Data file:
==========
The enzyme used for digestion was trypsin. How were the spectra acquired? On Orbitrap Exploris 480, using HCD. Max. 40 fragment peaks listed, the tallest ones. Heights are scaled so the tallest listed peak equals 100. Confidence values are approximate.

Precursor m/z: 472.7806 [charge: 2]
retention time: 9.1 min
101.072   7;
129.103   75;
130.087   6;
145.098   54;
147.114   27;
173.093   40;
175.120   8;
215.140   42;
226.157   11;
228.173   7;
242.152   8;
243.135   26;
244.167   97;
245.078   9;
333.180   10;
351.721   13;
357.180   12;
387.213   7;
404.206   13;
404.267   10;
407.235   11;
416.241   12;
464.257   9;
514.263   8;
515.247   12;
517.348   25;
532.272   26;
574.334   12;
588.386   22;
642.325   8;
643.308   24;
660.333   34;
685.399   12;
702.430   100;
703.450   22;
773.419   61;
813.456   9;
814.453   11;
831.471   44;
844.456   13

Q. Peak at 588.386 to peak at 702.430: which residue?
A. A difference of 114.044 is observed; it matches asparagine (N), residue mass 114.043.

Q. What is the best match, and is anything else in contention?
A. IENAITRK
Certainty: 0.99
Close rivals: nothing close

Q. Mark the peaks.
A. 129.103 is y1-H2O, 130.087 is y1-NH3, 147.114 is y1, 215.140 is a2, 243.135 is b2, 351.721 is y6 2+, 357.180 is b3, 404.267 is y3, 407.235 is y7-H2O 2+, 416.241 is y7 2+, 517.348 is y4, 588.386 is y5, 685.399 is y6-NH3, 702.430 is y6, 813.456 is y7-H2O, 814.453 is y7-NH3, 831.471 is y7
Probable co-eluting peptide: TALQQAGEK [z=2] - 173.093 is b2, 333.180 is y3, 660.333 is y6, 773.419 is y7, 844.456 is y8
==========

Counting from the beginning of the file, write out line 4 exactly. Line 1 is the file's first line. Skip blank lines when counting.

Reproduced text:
101.072   7;